As California energy agencies and its grid operator CAISO continue implementing the state’s clean energy policy agenda, they should incorporate the technical report’s novel approach to evaluate a broader set of portfolios while continuing the close collaboration on reliability and procurement they’ve exhibited since the August 2020 heat waves.
Specific efforts to plan for future offshore wind deployment and directly mandate the procurement of more diverse generation resources like clean firm renewables (typically geothermal) and long duration storage can be useful, but the reports point to how this could be done more organically and transparently. This type of analysis would complement the CPUC’s recent increased ambitions in resource planning and the new far-sighted CAISO 20-year transmission outlook.
A more equitable future from a cleaner grid
An equitable clean electricity transition depends upon investing in, and creating markets for economically viable clean energy portfolios that help retire natural gas units harming California’s most pollution-burdened communities. A just transition for impacted communities also includes increasing community resiliency, building clean resources with job and economic benefits, and using local consultation in selecting new investments.
The technical study’s multiple scenarios found that the state’s grid would be reliable even after retiring 11.5 gigawatts (GW), or about one third of California’s existing gas capacity. Though beyond the scope of the technical study, the companion policy report recommends prioritizing retiring gas plants located near or in disadvantaged communities no later than 2030, while zeroing out the state’s reliance on gas as soon as possible. Some agencies including the CPUC, have made some progress with inclusivity and environmental justice, but stalled efforts to retire gas show there’s more work yet to do.
State agencies and policymakers must focus on the root causes of natural gas’s continued use in California and develop a plan for phasing it out. This entails re-examining how new clean energy portfolios, and the use of demand-side resources could replace natural gas in providing reliability value at the system and local levels.
Planners should double down on resource diversity
Using insights from the technical study, the policy report shows how a more diverse set of clean resources can provide even more significant advantages to the state’s rapidly transforming grid. These advantages include reduced land-use and transmission needs, increased feasibility of reaching clean electricity targets, lower impacts on disadvantaged communities, and increased resiliency.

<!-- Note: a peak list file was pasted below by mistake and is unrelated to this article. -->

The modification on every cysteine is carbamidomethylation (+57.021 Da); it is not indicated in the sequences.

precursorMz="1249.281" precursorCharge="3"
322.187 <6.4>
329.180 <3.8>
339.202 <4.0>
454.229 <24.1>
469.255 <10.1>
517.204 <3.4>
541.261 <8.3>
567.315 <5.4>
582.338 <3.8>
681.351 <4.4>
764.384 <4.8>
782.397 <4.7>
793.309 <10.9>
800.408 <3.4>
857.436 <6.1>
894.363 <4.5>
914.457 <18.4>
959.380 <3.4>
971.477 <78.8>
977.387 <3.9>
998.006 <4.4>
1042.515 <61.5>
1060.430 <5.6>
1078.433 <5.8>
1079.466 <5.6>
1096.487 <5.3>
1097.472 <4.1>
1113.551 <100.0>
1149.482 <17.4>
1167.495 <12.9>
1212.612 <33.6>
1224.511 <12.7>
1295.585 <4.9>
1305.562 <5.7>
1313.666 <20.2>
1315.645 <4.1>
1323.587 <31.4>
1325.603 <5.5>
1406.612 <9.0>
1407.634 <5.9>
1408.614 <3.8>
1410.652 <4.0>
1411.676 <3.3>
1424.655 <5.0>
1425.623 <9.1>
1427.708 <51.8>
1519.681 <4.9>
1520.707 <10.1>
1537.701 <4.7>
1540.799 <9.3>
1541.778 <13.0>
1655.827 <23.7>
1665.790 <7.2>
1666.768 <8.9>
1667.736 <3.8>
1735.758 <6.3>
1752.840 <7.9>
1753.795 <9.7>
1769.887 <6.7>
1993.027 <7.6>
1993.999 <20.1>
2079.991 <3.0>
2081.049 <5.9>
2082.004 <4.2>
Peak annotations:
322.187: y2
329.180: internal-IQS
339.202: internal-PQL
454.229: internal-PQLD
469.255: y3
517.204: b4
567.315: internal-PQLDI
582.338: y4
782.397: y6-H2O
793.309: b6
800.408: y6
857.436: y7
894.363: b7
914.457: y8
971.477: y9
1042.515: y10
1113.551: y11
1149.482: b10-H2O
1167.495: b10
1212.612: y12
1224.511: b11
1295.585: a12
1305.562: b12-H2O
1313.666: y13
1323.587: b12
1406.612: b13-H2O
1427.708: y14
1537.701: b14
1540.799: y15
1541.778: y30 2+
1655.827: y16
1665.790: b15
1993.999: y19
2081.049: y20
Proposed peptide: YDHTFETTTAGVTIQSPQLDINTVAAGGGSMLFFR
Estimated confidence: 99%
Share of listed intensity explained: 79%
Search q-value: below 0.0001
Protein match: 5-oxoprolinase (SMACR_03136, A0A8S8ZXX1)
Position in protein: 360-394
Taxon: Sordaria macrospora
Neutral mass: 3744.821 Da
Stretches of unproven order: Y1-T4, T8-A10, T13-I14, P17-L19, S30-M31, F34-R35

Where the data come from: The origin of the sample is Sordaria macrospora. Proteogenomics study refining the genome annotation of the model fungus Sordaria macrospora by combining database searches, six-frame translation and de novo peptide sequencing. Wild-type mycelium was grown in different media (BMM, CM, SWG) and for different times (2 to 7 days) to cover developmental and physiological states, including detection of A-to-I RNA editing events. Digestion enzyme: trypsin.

Resource diversity can come in many forms: supply resources (e.g., offshore wind, geothermal or distributed solar), resource location (different locations can provide complementary profiles), demand flexibility, and closer coordination with neighboring states. The technical study shows imported power from these neighbors often plays a key role in balancing the grid. Given the study’s finding that power reserves are available across the West when California needs it, closer coordination will allow California to rely on its neighbors more confidently.
California’s accelerated clean energy transition is an opportunity
Forging ahead with California’s clean energy transformation provides plenty of challenges to continue keeping the lights on, like how to keep building new infrastructure, engaging more deeply with electricity consumers to unlock distributed resources, and understanding the implications of depending on new resources like batteries that provide power in a pinch but need to be recharged.
However, this transformation also offers incredible opportunities through smarter planning and policy like fighting climate change, improving air quality in disadvantaged communities, adopting novel approaches for assessing the most effective combination of clean electricity resources, creating an arena for all kinds of technological innovation to flourish, and building a more resilient grid that will be a model for other states and countries.